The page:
In City Journal Dalrymple discusses the significance of a brutal attack on a fellow inmate by an imprisoned Islamist in Australia:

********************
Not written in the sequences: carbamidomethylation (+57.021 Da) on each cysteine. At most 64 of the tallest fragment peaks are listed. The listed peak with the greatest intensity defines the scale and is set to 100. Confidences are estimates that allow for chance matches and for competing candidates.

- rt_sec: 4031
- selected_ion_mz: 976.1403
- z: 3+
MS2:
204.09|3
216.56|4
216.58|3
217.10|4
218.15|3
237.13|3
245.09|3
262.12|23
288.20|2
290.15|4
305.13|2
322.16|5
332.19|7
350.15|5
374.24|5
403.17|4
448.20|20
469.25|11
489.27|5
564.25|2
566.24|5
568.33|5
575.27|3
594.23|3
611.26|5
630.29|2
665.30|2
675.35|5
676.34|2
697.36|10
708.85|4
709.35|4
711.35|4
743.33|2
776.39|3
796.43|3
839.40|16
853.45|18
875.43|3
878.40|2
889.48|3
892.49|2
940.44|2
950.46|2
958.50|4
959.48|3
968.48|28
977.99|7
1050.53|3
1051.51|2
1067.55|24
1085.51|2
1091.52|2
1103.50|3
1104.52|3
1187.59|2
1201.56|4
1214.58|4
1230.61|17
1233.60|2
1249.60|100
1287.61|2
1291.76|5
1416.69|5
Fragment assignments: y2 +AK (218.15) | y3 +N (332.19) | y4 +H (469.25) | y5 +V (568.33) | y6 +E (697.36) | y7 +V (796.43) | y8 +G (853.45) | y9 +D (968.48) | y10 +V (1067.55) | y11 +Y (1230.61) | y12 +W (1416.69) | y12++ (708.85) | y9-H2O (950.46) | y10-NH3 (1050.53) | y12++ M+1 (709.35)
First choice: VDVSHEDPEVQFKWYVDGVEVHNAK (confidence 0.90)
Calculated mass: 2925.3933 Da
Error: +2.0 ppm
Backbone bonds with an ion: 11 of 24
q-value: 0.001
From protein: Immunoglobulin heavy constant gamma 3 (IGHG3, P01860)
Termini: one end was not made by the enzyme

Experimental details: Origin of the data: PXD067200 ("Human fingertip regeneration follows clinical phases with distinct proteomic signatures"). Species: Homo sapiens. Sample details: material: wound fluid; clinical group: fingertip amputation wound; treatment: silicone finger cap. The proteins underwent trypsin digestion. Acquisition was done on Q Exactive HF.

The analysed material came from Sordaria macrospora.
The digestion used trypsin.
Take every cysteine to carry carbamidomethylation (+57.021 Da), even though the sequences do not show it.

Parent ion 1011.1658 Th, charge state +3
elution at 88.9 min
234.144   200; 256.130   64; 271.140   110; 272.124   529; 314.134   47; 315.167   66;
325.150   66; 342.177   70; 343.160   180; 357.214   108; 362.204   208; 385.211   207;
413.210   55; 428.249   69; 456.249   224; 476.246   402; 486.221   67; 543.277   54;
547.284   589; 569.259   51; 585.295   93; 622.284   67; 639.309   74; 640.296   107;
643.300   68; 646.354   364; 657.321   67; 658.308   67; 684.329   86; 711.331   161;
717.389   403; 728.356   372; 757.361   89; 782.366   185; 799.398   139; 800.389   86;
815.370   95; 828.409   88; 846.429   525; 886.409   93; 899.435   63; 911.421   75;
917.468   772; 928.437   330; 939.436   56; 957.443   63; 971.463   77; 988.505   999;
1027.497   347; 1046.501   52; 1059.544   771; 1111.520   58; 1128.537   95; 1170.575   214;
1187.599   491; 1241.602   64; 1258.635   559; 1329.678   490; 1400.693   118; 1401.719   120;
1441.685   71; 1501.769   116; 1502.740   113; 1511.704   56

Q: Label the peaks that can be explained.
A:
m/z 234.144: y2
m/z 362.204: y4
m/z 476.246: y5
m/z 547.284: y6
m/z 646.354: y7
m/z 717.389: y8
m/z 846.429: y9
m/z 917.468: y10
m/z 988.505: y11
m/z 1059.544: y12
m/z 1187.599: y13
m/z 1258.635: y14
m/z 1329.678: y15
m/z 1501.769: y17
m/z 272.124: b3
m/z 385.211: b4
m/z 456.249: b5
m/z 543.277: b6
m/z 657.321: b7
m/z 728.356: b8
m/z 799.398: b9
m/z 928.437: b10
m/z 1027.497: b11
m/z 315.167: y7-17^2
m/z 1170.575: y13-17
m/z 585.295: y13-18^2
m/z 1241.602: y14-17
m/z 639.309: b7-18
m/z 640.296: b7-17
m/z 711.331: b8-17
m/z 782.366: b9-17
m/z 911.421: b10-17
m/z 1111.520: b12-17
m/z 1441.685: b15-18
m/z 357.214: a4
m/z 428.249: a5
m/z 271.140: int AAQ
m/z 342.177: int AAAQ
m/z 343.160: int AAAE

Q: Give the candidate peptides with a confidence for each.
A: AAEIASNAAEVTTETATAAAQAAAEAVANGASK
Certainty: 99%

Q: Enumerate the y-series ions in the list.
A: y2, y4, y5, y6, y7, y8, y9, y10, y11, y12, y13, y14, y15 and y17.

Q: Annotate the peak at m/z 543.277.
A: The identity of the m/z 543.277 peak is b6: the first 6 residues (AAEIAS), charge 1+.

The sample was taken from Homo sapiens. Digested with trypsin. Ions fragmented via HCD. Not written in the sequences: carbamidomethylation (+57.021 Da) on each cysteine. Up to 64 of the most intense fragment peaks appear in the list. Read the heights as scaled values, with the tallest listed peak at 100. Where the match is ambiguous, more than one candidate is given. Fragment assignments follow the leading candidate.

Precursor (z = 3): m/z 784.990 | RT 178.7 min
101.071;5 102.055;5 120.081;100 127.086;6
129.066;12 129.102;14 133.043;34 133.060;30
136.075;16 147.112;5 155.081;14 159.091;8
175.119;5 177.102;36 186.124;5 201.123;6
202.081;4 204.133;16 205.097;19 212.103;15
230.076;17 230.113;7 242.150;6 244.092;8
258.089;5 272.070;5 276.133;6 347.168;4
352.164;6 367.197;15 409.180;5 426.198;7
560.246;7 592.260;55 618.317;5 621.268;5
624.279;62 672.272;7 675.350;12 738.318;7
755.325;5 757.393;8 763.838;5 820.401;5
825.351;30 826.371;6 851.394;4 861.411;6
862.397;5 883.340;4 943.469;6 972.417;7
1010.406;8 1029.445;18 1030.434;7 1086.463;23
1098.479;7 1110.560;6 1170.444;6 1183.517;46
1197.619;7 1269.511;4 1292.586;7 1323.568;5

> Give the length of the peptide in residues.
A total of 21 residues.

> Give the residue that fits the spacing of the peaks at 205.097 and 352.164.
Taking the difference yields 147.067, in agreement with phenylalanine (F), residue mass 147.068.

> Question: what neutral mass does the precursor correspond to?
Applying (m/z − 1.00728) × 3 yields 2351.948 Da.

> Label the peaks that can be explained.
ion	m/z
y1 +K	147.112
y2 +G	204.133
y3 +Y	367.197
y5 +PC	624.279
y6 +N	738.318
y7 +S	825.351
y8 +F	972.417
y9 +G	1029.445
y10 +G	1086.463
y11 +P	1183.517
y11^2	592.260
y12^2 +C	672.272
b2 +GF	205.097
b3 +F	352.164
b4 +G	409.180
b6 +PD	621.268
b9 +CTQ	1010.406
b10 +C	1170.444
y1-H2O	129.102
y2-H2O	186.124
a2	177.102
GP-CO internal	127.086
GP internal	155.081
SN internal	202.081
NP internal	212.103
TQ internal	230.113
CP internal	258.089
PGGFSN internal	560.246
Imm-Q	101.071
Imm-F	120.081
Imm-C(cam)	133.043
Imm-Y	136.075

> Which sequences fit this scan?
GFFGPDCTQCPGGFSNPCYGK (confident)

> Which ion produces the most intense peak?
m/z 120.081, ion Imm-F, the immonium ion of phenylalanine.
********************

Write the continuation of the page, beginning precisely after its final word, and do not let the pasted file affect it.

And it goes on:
Against the interpretation of Hraiche’s attack on O’Keefe as a manifestation of purely personal sadism is his previously expressed support for the Islamic State (a case of elective affinity, no doubt), and also the fact that no one in the cells nearest to Hraiche called the guards on their emergency bells for fear of retaliation by Hraiche and his acolytes. In other words, there was a powerful group of prisoners in the jail who thought and felt as Hraiche did, or would at least obey his orders. The Islamists are thus a kind of prison Mafia, with their own version of omertà. This is far from the first time that anxieties have been raised about Islamism in Australian prisons; but the assessment of the scale and scope of the threat is far from straightforward. There is a tendency to oscillate between complacency and panic.